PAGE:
Reflections from the HCI 2015 Annual Summit

Jim Bitterle - Consulting Managing Partner ·

Once again, EDSI sponsored and participated in the Human Capital Institute’s 2015 Annual Summit. This year’s HCI event was an excellent opportunity to listen to a variety of professionals discuss the broad spectrum of talent issues that are facing our country. Attendees and speakers discussed a variety of best practices to manage the various issues.

Although there were many excellent speakers, one speaker was most memorable to me. Her name was Sheryl Connelly. She is the Chief Futurist for Ford Motor Company. At one point in her presentation, she said “ask yourself, what are the big, long lasting, slow moving trends? These are the things you can do something about.”

She then went on to list ten trends that we can do something about. Here is the list:

  1. World population is growing, and it will continue to grow.
  2. Birth rates are declining on a per woman basis.
  3. The population is aging.
  4. The number of retired persons per working person is increasing.
  5. The greatest growth opportunities will continue to be in both China and India.
  6. People will continue to migrate towards cities (“Urbanization”).
  7. The global talent shortage will get worse.
  8. Women will have increasing influence in corporations well into the future (“Girl Power”).
  9. Connectivity will continue to increase.
  10. Multi-tasking will increase. (However, it has been proven that people have lower applied IQs when multitasking).

I thought about it relative to our company, EDSI. It strikes me that the big, long-lasting, slow moving trends are:

  1. Skill gaps for our clients will continue to grow.
  2. Online education/training will continue to grow.
  3. Out of necessity, the number of companies that grow their own talent will increase.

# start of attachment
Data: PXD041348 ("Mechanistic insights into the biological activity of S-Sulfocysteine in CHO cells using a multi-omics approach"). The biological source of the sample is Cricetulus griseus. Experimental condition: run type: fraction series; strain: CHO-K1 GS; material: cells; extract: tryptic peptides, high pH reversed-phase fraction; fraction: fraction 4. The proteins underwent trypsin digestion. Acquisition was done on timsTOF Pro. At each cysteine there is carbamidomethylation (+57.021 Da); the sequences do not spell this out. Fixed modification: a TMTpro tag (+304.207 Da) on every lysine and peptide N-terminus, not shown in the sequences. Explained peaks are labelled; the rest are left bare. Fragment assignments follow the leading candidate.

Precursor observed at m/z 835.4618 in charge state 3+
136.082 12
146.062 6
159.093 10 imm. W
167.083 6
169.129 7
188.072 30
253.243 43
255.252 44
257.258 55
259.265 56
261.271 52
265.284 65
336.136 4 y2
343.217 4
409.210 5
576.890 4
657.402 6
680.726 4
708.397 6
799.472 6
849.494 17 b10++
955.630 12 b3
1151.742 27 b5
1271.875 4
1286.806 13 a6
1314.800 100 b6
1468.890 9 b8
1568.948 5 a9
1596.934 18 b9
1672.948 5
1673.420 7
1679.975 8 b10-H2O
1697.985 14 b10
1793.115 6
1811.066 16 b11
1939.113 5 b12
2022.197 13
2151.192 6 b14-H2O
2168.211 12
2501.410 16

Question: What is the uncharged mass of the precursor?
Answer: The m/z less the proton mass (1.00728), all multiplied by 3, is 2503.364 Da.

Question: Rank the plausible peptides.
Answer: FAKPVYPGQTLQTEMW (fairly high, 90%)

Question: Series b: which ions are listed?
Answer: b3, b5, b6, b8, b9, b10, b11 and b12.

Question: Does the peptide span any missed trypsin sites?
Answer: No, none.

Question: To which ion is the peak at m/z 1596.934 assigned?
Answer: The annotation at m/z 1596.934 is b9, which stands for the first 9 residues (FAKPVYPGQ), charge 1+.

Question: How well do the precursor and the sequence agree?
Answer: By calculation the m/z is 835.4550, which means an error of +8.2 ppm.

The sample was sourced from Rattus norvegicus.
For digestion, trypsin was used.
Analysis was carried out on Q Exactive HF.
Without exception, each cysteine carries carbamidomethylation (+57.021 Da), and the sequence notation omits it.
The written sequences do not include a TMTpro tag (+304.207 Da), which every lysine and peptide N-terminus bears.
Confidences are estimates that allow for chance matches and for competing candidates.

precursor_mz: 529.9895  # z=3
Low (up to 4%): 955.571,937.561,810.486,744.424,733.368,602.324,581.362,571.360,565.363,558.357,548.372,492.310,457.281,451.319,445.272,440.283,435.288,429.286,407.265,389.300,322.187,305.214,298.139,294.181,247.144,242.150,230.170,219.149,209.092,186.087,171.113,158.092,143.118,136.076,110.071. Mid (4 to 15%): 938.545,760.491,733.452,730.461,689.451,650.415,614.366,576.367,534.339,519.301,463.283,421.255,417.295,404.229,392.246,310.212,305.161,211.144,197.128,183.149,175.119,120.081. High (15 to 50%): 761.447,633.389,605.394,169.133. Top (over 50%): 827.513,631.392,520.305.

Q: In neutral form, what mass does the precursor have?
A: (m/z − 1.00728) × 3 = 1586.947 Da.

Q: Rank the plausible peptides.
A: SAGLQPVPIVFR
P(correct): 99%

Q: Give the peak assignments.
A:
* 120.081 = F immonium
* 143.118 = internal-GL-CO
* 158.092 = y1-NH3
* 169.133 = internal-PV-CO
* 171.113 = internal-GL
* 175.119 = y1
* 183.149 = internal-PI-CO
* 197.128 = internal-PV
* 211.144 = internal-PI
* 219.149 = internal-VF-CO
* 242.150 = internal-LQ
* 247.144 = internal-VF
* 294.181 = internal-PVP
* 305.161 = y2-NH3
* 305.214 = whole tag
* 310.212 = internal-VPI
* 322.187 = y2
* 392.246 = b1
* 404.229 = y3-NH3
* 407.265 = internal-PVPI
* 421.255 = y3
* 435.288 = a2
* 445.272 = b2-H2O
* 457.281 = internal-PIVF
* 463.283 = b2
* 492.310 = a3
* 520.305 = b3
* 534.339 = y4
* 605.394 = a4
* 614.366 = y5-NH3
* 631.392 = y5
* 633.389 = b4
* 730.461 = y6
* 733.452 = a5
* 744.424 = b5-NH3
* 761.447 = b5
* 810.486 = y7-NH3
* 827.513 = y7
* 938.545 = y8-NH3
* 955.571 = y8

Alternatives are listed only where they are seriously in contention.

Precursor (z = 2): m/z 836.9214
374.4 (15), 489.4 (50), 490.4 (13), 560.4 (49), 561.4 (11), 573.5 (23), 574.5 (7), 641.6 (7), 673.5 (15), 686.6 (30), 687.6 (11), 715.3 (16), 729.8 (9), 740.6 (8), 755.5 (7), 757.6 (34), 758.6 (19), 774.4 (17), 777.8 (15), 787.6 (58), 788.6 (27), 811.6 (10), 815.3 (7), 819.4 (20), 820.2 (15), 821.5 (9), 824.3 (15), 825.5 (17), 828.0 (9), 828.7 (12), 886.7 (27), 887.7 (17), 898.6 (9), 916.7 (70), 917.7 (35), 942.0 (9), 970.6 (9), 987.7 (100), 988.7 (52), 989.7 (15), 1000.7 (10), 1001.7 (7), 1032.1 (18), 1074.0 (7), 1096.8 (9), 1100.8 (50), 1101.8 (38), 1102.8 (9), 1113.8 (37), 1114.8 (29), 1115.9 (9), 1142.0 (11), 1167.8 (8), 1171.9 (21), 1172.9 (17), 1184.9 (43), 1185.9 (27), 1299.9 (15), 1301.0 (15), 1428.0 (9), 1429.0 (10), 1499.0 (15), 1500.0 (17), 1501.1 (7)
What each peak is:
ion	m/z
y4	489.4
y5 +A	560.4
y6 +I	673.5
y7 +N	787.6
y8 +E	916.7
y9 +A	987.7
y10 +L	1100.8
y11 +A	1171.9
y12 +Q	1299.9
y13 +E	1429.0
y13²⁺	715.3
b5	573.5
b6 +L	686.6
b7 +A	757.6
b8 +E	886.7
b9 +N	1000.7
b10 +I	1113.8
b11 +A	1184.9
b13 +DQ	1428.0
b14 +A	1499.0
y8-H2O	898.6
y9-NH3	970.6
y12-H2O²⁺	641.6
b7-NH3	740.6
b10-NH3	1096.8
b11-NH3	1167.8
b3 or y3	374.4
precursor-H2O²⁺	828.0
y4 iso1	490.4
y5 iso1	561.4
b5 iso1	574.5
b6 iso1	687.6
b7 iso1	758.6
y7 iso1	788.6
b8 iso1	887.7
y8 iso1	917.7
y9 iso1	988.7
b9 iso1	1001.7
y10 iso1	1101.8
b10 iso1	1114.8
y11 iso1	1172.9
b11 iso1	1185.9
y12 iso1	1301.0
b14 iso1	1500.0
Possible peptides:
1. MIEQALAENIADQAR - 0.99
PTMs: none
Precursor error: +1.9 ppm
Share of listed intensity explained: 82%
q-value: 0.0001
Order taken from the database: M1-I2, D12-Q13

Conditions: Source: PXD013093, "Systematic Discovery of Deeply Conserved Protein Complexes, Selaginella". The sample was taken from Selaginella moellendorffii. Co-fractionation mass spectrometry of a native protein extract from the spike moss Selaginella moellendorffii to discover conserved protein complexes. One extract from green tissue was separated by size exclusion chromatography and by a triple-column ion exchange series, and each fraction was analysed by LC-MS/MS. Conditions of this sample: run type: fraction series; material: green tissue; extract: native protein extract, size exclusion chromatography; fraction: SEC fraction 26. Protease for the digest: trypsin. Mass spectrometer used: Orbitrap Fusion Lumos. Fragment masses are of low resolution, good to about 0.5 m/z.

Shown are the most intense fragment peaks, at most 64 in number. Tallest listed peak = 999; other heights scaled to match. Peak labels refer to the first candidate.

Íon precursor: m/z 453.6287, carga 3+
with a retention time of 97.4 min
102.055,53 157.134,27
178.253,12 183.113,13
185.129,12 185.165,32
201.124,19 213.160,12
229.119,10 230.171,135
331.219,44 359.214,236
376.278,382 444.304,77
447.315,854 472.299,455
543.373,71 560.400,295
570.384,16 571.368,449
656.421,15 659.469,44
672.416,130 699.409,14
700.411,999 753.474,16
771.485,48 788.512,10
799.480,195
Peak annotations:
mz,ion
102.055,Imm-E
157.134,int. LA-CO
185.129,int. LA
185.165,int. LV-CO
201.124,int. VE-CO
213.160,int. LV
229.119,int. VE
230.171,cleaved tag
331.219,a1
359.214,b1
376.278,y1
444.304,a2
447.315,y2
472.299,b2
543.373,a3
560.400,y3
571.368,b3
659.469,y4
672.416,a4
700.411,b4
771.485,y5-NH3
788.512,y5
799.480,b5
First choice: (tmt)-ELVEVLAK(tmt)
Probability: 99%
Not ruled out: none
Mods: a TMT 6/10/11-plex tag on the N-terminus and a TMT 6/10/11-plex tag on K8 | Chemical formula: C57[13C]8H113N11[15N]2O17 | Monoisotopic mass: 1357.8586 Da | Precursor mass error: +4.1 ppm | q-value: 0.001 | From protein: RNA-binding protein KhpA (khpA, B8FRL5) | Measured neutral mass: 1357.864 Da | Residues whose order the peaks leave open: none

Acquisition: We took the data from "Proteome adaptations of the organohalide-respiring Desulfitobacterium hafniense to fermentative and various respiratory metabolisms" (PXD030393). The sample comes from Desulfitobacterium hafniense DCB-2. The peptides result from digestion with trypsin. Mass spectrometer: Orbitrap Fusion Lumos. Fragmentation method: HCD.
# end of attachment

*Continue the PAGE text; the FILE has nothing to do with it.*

4. The workforce will continue to age.
  5. Millennials, as a percentage of the workforce, will continue to grow.

I also thought about our work with Kraft (Mondelez). We helped Kraft (Mondelez) build their own apprenticeship program. Although it didn’t seem like it at the time, Kraft (Mondelez) was significantly ahead of their time. They’re obviously smart enough to recognize the investment in their people was well worth the cost. Instead of waiting for the growing skills gap, combined with an aging population, to create significant talent issues in their organization, they decided to proactively do something about it.

Sadly, for every proactive company such as Kraft (Mondelez), I can think of hundreds of organizations that are doing nothing. In the end, these companies are going to struggle with skill gap and aging workforce issues. These issues will cost them dearly in terms of high costs, excessive overtime, poor service consistency and inferior product quality. Let’s hope Mrs. Connelly’s message gets to all corporate leaders. It’s time to start looking at these trends, then acting. To start, building your own talent pipeline is going to be a critical capability of American companies. I believe the companies that do this effectively will have a significant competitive advantage!

Remember, organizations with the best teams will win! It’s time to start growing your own talent.